The Jakarta Post
Despite criticism from civil society and the United Nations rights chief, ASEAN leaders are set to take a momentous step in the association’s 45-year-old history by adopting the first-ever ASEAN human rights declaration, which aims to ensure human rights protection for 600 million people in the region.
“ASEAN will surely adopt the declaration. It was decided at the special senior officials meeting [SOM] in October. We will submit [the declaration draft] to ministers and then to the leaders to be adopted,” director general for ASEAN Cooperation at the Foreign Ministry, I Gusti Agung Wesaka Puja, told The Jakarta Post.
The ASEAN Declaration of Human Rights (ADHR) is expected to be adopted at the ASEAN Summit in Phnom Penh, Cambodia, on Sunday.
Preparing the declaration is one of the key mandates of the ASEAN Intergovernmental Commission on Human Rights (AICHR), which was established by the association in 2009.
Puja commented on the broad criticism voiced by civil society across the region, acknowledging that the declaration is not perfect given the differences in the political systems of the ASEAN member nations.
“It is not easy to unify all 10 nations and reach a similar level. At least we have a common denominator. We have to see the reality. The adoption is not the end [but, rather, the start of a] process to strengthen human rights protection in the ASEAN.”
After the adoption, Puja hoped that ASEAN would continue its work to strengthen rights for migrant workers, children, women, among others.
Despite criticism that the draft falls short of universal values, Puja said that the ASEAN declaration has some clauses that are better than the universal declaration, such as rights to development and rights to peace.
Indonesia’s Representative to the AICHR, Rafendi Djamin, said that the ADHR is not a disaster document. It is more of a political declaration to move forward, noting that in a diverse environment of democracy, such as the ASEAN, member-states have to reach a compromise.
The United Nations High Commissioner on Human Rights Navanethem Pillay has called on ASEAN leaders to suspend the adoption, suggesting that ASEAN undertakes a public consultation and review the content as the draft falls short of universal values.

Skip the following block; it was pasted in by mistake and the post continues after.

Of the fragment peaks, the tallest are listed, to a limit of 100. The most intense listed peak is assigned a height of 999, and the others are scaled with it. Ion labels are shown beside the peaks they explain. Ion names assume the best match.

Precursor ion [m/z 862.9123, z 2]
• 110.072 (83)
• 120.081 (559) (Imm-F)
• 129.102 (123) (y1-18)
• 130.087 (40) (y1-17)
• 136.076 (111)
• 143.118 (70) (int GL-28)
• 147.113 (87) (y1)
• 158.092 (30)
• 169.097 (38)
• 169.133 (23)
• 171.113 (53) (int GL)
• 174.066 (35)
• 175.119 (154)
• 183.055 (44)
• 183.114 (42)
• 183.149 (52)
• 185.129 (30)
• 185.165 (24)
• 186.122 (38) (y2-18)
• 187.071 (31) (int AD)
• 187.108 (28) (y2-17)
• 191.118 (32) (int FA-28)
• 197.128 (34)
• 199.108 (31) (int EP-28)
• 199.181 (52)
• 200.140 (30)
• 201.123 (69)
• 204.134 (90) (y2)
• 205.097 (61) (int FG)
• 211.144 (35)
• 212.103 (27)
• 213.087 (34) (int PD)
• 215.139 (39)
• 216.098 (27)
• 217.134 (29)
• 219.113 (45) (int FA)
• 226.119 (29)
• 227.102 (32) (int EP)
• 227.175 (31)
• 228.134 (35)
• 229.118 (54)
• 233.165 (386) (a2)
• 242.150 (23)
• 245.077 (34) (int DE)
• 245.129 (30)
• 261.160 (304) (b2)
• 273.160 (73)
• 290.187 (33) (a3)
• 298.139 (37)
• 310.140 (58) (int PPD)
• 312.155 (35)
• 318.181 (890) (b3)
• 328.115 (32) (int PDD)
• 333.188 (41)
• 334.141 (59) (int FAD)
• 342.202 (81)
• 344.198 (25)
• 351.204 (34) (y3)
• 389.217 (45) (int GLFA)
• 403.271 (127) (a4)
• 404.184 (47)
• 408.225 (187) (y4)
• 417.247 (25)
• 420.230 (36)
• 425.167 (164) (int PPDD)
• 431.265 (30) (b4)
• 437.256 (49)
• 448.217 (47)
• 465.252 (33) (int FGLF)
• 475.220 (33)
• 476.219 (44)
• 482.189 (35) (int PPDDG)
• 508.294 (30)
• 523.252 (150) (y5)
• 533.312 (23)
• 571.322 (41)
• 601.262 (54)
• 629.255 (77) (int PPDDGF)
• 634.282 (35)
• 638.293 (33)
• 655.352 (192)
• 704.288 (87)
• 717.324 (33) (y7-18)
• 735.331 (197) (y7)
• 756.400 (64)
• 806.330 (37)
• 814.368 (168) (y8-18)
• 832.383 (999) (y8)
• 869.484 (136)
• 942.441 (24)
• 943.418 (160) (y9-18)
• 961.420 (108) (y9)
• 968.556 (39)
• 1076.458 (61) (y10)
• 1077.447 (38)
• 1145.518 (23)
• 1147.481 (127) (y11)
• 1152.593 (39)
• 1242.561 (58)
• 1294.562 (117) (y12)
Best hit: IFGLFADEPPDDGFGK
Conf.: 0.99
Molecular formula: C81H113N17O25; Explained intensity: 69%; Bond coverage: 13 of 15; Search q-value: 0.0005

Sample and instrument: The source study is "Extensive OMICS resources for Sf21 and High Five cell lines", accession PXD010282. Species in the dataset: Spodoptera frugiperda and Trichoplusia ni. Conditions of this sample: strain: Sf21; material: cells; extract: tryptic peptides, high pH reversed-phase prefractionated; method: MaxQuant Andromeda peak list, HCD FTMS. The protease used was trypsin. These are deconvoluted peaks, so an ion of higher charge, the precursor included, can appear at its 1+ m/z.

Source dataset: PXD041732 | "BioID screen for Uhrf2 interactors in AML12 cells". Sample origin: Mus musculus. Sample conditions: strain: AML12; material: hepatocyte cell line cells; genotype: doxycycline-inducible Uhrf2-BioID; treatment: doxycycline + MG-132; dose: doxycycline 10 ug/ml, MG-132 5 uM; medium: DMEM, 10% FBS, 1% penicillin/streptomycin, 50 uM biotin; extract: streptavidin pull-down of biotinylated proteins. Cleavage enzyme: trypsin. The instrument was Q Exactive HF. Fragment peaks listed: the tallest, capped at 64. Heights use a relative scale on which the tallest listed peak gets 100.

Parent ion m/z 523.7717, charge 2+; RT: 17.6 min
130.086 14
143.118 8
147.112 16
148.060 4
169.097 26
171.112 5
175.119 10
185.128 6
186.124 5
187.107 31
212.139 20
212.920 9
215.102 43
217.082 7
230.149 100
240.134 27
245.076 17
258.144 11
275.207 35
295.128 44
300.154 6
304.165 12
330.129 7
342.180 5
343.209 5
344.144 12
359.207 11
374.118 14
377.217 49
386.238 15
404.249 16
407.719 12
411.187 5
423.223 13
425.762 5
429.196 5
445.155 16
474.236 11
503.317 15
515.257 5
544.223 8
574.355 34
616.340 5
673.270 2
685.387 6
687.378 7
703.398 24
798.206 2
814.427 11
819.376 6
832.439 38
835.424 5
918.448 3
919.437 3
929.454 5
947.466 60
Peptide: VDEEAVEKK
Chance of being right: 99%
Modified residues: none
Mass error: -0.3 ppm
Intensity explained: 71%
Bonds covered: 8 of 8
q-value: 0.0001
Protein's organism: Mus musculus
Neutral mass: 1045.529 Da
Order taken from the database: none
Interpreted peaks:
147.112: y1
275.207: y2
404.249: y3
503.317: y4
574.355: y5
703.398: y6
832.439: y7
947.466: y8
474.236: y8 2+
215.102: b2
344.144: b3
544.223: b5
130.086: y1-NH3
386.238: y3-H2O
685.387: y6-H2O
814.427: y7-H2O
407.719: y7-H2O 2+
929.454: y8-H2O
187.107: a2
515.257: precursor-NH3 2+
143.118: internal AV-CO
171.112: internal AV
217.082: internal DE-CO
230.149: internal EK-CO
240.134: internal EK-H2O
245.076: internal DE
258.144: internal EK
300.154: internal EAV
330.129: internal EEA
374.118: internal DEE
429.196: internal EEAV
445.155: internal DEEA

The UN rights chief criticized the lack of transparency during the drafting process.
“I must say that I am surprised and disappointed that the draft declaration has not been made public. And that civil society has not been consulted over the drafting of the document,” Pillay told The Jakarta Post during her visit to Jakarta on Tuesday.
“I am concerned that it will detract from the credibility of the document and the ownership of the document by the people concerned,” she said, voicing her concerns over the draft document.
Critics are especially concerned about the many terms and articles, such as “public morality” and “national and regional particularity”, in articles six, seven and eight of the general principles. Various other clauses are of concern because they detract from fundamental human rights principles.
At least 62 human rights groups across the globe have issued a joint statement urging ASEAN member states to postpone the adoption of the ADHR.
“The ADHR is not worthy of its name. We urge ASEAN states to send the draft back to the AICHR with instructions to revise it. The Declaration as it stands now unquestionably fails to meet existing international human rights standards, let alone add value to them,” the statement reads, according to a copy made available to the Post on Friday.
The NGOs threatened to reject and condemn the ADHR if the ASEAN insist to proceed with the adoption.
Among the 62 NGOs are prominent organizations such as Human Rights Watch, Amnesty International and several from Indonesia including the Commission for Missing Persons and Victims of Violence (Kontras).